The U.S. Supreme Court struck a major blow in support of the Fourth Amendment last week when the justices unanimously ruled -- though in two overlapping opinions -- that police use of modern digital technology, such as GPS tracking of suspect's car, still requires a search warrant as specified in the Constitution. The critical question the court left open was how broadly Fourth Amendment rights will apply in the digital age, when so much personal information is commonly granted by individuals under varying circumstances.
The court's ruling came in a case involving the owner of a Washington, D.C., nightclub, whom police suspected of participation in a cocaine-sales ring. Acting without a warrant, police placed a GPS tracking device on his Jeep Cherokee and monitored his movements for a month, gathering evidence they used to get him convicted, and sentenced to life in prison, for conspiring to sell cocaine.
Prosecutors won the trial court conviction on the argument that they merely used digital technology to supplant real-life the allowable following of the suspect by actual police personnel. On appeal, the U.S. Court of Appeals for the District of Columbia overturned lower court decisions on the grounds that a proper search warrant was needed before police could legally install a GPS device on his car which, as personal property, was protected against a warrantless police search.
The only division among the nine justices of the high court was whether it mattered that intrusion on physical property, such as the defendant's car, was the issue that triggered Fourth Amendment rights against an unreasonable search. The five justices who agreed it mattered that the police had "physically occupied private property for the purpose of obtaining information" included Justices Antonin Scalia, the controlling opinion's author; Chief Justice John Roberts, and Justices Anthony Kennedy, Clarence Thomas and Sonia Sotomayor.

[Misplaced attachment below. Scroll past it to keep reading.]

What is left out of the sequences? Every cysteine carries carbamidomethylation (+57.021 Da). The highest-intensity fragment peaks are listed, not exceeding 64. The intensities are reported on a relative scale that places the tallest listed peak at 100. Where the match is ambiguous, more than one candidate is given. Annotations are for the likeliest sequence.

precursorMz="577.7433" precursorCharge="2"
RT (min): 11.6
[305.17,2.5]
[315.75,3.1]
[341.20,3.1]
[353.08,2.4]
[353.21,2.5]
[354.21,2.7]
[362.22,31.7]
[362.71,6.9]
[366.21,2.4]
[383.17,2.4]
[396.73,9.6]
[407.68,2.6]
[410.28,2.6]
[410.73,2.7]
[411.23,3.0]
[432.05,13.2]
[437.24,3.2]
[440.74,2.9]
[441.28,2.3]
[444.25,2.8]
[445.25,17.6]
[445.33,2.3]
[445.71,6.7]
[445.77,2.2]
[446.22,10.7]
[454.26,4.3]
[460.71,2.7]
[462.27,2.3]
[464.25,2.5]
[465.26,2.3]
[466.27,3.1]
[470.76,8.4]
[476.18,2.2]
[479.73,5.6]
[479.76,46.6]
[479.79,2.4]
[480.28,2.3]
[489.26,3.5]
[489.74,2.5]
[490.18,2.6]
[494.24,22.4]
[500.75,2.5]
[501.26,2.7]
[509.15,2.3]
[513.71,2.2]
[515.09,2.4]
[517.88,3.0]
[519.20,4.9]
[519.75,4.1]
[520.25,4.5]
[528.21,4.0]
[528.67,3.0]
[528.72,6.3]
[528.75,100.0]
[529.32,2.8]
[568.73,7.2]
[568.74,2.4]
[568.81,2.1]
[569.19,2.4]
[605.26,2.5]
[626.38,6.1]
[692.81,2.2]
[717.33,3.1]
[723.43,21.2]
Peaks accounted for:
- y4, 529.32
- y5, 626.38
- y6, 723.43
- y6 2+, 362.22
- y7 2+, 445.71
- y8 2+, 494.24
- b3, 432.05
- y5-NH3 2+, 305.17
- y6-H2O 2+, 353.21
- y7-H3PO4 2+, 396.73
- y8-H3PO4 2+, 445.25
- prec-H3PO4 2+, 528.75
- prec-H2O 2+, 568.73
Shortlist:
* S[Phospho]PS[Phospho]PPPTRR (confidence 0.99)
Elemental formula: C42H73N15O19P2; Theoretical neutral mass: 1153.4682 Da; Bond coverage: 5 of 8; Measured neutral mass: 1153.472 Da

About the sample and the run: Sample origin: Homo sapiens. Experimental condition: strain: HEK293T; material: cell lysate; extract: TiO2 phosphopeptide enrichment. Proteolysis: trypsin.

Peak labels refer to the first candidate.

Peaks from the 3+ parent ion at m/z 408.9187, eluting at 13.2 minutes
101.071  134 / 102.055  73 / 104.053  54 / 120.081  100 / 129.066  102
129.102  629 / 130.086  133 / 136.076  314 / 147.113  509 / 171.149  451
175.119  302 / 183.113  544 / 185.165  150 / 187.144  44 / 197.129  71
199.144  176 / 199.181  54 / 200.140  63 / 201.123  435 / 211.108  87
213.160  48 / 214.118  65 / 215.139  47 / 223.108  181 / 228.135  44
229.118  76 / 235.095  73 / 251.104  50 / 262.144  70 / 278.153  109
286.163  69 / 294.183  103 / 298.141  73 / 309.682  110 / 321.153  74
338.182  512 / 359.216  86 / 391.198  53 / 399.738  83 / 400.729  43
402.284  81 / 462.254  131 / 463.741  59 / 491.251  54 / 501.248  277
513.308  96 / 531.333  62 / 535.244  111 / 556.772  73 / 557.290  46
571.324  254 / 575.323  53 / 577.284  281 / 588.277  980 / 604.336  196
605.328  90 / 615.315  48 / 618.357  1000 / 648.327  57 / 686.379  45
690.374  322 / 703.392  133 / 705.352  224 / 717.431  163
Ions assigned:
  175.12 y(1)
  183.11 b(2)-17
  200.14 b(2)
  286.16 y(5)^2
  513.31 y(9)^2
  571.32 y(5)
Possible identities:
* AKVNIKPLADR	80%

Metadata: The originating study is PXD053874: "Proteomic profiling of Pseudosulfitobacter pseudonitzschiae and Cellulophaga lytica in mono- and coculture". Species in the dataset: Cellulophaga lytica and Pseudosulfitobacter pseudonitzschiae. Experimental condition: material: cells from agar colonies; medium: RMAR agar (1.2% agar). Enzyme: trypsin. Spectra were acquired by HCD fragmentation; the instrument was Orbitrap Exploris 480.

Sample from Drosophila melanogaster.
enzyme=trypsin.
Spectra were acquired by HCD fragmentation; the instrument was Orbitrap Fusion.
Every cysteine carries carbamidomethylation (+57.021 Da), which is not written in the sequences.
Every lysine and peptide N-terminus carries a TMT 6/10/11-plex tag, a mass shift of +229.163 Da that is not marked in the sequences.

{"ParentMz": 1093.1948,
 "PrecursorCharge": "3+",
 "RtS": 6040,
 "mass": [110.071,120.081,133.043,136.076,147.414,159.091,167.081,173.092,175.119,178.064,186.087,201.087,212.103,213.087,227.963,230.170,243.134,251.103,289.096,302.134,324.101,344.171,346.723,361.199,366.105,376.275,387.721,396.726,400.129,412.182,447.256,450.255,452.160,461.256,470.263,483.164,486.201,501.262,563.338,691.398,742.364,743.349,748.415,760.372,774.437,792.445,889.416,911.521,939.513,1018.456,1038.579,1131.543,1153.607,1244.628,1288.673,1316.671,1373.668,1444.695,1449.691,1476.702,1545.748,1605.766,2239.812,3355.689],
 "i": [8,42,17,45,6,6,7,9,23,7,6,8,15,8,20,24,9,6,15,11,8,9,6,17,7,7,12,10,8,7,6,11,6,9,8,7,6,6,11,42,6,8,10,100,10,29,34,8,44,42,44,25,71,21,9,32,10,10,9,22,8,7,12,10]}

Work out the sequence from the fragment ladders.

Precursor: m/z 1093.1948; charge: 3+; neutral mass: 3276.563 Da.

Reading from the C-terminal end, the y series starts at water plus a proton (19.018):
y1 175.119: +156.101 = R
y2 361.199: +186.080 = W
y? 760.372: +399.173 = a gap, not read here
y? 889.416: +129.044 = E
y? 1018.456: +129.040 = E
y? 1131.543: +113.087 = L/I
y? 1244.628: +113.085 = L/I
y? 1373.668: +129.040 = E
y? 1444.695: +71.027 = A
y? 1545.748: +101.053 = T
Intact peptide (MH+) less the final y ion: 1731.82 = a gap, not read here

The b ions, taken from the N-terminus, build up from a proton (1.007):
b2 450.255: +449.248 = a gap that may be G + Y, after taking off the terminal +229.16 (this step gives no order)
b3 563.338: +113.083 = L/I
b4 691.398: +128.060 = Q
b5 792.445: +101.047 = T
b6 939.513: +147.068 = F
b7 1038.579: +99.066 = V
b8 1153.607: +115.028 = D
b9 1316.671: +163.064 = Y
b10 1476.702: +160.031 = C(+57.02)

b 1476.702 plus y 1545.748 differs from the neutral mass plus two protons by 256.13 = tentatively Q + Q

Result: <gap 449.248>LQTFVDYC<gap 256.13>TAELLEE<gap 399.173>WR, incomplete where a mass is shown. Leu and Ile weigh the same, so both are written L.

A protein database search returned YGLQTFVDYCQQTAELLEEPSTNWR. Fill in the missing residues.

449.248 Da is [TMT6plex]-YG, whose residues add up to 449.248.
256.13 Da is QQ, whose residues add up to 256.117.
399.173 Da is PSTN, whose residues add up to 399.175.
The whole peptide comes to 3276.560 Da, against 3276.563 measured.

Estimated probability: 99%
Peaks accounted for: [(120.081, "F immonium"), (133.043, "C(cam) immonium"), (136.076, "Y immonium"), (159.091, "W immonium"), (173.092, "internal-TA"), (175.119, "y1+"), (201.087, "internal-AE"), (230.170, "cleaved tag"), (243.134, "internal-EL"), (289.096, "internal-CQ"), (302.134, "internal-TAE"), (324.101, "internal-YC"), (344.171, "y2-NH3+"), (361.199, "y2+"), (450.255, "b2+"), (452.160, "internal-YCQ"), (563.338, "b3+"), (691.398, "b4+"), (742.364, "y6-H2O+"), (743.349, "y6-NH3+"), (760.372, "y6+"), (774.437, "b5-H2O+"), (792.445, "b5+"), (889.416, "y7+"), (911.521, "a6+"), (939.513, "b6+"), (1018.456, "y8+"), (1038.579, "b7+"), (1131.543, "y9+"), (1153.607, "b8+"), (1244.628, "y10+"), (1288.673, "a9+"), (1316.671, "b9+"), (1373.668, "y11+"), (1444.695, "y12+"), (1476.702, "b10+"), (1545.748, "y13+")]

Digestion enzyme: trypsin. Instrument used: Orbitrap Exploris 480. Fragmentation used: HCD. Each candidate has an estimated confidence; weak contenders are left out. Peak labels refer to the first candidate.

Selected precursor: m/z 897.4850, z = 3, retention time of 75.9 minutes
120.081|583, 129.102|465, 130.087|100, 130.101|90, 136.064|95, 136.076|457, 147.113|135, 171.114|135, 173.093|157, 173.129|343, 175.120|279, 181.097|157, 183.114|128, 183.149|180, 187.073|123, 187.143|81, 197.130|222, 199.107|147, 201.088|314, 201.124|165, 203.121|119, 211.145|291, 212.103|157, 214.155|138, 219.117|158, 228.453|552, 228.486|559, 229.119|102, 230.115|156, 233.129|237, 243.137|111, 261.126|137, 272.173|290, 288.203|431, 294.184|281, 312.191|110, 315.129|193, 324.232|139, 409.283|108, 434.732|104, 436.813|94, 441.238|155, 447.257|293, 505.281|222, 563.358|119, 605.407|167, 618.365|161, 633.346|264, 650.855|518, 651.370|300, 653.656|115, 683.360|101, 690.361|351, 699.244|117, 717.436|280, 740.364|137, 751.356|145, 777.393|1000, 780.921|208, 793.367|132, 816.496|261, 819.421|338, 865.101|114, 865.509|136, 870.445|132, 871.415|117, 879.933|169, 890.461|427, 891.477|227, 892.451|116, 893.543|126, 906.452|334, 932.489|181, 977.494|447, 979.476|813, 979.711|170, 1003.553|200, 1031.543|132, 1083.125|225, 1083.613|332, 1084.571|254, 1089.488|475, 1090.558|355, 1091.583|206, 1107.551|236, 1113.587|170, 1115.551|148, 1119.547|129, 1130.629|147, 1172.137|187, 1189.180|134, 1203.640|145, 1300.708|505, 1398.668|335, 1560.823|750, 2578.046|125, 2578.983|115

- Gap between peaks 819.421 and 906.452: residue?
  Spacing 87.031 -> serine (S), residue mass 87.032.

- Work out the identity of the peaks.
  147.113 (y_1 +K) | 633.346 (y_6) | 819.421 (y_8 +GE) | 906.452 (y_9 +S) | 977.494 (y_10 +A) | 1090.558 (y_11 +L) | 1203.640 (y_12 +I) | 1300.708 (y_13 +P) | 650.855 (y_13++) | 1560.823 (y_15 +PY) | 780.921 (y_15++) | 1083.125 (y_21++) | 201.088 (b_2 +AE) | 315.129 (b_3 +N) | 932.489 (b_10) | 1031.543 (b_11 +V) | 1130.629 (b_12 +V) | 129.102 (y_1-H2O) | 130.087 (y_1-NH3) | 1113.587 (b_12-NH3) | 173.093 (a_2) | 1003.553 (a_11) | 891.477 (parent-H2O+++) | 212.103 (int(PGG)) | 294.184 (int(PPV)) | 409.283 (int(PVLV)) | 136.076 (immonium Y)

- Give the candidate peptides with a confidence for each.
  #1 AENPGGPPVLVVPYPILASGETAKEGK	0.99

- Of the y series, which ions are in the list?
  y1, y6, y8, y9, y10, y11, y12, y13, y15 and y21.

In a concurring opinion, written by Justice Samuel Alito and signed by Justices Ruth Bader Ginsburg, Stephen Breyer and Elena Kagan, Alito argued that the issue was not intrusion of the car, but the modern standard of a reasonable expectation of privacy from unreasonable searches under the Fourth Amendment.
Significantly, Scalia's opinion seemed to accept that view that a "property-rights" focus as the underpinning of the Fourth Amendment may have passed. "It may be," he wrote, "that achieving the same result, without an accompanying trespass, is unconstitutional invasion of privacy, but the present case does not require us to answer that question."
Justice Sotomayer, expressed no doubt about that potential barrier. "Physical intrusion is now unnecessary to many forms of surveillance," she emphasized in joining Scalia's majority opinion, but giving potential majority weight to Alito's opinion. "It may be necessary to reconsider the premise that an individual has no reasonable expectation of privacy in information voluntarily disclosed to third parties," she wrote.
This welcome aspect of the court's decision and close debate clearly suggests the troubling dimensions of potential police searches in the digital age. People now accept conveniences -- i.e., cellphones that leave easily accessible call records, locations, dates and times; automobile GPS systems that track and digitally record routes and locations to enable roadside assistance options; credit card use that similarly tracks a customer's activities and whereabouts; and computers that store visited URL's, emails and other personal information.
The rich trove of revealing personal data available in the digital age is generally not granted by individuals for police surveillance and inspection, nor is it generally intended for unauthorized third-party. It shouldn't require a Supreme Court decision to affirm the privacy of such data, but it seems destined to come to that. With the cloud of unwarranted police inspection of our private digital data hanging in the balance, the court's decision to affirm application of the Fourth Amendment to the digital age is a hugely welcome ruling.